6. Science

Dancing Bees

Scientists recently uncovered a fossil containing a bee thought to have lived hundreds of thousands of years ago. Fossilized in an amber resin, the bee was well preserved, giving scientists the opportunity for further study.

One thing I found interesting reading about this recent discovery (http://news.bbc.co.uk/2/hi/science/nature/6084974.stm) was that bees, unlike other insects, have characteristics that are more closely akin to mammals, the presence of a biological clock, for example, and the ability to navigate. For years it’s been known that bees dance in order to communicate with other bees as to the whereabouts of food. The study of their dance has led researchers to conclude that both visual and auditory clues associated with the dance movements somehow provide meaningful information to nearby bees concerning the location of food.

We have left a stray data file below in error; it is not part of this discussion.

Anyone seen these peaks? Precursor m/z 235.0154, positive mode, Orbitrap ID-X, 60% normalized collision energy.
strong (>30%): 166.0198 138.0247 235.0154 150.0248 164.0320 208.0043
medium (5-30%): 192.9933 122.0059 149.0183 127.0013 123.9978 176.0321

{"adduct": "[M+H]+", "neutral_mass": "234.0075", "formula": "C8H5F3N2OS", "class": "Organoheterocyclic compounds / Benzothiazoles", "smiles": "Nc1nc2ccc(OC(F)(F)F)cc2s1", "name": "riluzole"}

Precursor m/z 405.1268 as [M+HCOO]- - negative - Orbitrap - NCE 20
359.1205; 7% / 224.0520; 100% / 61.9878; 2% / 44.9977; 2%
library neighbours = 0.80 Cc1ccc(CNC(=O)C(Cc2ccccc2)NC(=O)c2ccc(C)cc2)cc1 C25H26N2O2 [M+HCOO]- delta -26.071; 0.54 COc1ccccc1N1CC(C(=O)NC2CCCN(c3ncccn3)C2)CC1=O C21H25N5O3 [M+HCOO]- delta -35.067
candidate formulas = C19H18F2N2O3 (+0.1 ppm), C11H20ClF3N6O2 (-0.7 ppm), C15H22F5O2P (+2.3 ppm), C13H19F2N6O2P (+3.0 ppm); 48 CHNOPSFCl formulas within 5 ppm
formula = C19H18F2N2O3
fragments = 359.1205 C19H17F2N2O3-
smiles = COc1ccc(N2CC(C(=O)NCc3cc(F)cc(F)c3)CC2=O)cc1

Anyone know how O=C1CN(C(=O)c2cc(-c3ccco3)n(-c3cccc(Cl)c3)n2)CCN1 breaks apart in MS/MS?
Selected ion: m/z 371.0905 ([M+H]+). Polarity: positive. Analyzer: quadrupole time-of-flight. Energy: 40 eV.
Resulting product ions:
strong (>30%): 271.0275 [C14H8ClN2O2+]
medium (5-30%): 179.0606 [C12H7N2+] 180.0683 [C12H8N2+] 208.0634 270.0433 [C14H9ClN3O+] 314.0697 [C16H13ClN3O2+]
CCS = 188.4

Just think about it. It’s because of the bees’ special dance that they are able to easily locate and enjoy the nectar of nearby flowers. With great efficiency, they are able to buzz from plant to plant, collecting nectar while also pollinating the flowers for further propagation. Without the “busy bee” and his dance we wouldn’t have the abundance of flowers coloring our landscape.

Day 6 Guide

Just think for a moment about the wide range of possible consequences from your actions. A smile, for example, can be contagious. That’s right. It can make someone else feel recognized or important. It may in turn lead him or her to smile at someone else. Just how many people could indirectly be touched by your smile?

In and of themselves, smiles and “thank-yous” don’t really seem too important, do they? Think twice, friend.

© 2006, Levi Hill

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